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Taming your telephone.

Most providers are honest. The small segment of this population that is less than truthful is the major concern of the physician executive.

Long states, "The American Medical Association estimates that between 5 percent and 10 percent of all health care expenditure is unnecessary....Estimates by consumer activists are twice those of the AMA."* To put this statement into perspective, let us assume that the quality management system approves 85 percent of reviewed procedures and 15 percent are referred to the physician executive. Also, let us assume that the physician executive does not approve one-third to one half of these requests. Simple arithmetic tells us that the overall denial rate is somewhere between 5 and 7.5 percent. The two above statements are in agreement and are probably correct.

The next logical questions are: "Who generates these request?" "Why are they created?" "What are the reasons behind this type of behavior?" and "Why are requests made for inappropriate and/or unnecessary procedures?" Let us examine provider characteristics.

The Authority Position. Many providers believe that only they can make decisions about their patients because "the patients belong to them". They feel that what they perceive is final. They think that they are not held accountable to the local, national, or professional standards.

Precommitment. Often the provider has made a judgment and has told the patient that the procedure needs to be or must be done. This request is processed and, when it is not approved, the confrontation begins. It is difficult for the provider to accept the task of convincing the patient that it was not necessary or appropriate.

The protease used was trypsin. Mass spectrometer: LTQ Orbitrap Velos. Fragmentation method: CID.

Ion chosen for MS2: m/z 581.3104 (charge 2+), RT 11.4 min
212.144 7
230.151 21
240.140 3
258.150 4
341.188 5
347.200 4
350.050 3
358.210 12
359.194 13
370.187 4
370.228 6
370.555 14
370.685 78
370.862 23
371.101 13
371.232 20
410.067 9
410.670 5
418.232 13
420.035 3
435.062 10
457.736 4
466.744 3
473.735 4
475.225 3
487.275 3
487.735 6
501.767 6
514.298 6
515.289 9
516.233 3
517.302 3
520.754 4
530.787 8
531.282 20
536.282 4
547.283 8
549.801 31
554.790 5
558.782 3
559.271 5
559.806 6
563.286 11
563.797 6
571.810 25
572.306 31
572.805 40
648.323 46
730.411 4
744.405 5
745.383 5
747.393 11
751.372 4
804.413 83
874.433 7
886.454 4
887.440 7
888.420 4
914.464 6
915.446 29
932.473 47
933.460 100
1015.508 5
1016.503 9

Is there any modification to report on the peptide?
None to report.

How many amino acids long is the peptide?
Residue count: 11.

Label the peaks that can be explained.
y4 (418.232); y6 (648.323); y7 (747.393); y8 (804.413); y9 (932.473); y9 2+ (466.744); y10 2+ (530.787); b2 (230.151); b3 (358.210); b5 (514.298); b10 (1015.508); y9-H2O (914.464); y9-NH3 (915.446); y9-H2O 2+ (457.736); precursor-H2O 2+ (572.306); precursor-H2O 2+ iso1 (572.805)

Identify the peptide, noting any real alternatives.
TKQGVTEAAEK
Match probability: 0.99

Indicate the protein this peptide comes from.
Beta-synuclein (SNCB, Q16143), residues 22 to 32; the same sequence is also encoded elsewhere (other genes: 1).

Altered Perception. Mark Twain stated, "To a man with a hammer, a lot of things look like nails that need pounding". This behavior pattern is not foreign to providers. In this regard, I would cite the problems of the coronary angiogram and the colonoscopy, which are considered by select groups to be the gold standard. This standard may be perceived, depending on the point of view, as the highest priced procedure or the best procedure for the patient. Some providers have blinders that prevent them from seeing a global view of a case.

More Is Better. Certain providers are famous for "megabuck workups." They are obvious by their cost-ineffective behavior. It is nice to know everything about everything, but totally impractical. This does not reflect high-quality behavior.

Supersafe Physicians. This characteristic is common and accounts for great financial loss. It is driven by the legal system and is known as defensive medicine. It will not be solved until some system of tort reform is developed and adopted.

Disadaptability. This is the pattern of rigid habits of practice. The usual response is, "I do not do it that way!" Standards and workflow patterns of medical practice are in constant and dynamic change. There is usually more than one route to a given diagnostic solution.

WNDITWB, "We Never Did It That Way Before." Old habits die hard. Probably the most well-known habit is represented by the statement, "Once a c-section, always a c-section." Fortunately, the collective medical community is now beginning to accept the concept of limited resources and is reexamining some of these old patterns.

Institutional Benefactor. An increasing problem in medicine is economic credentialing. The provider is required to admit a certain number of patients to an institution to maintain admitting privileges or gain certain procedure privileges. Most institutions will deny this practice. However, it is a very powerful inducement to overutilize. This is not good for patients or medicine. It leads to unnecessary care and procedures.

Personal Benefactor. This characteristic may be very difficult to evaluate. This group of providers is clever and has financial gain at stake. They will be identified by computer methods evolving from databases. Fortunately they are a minority.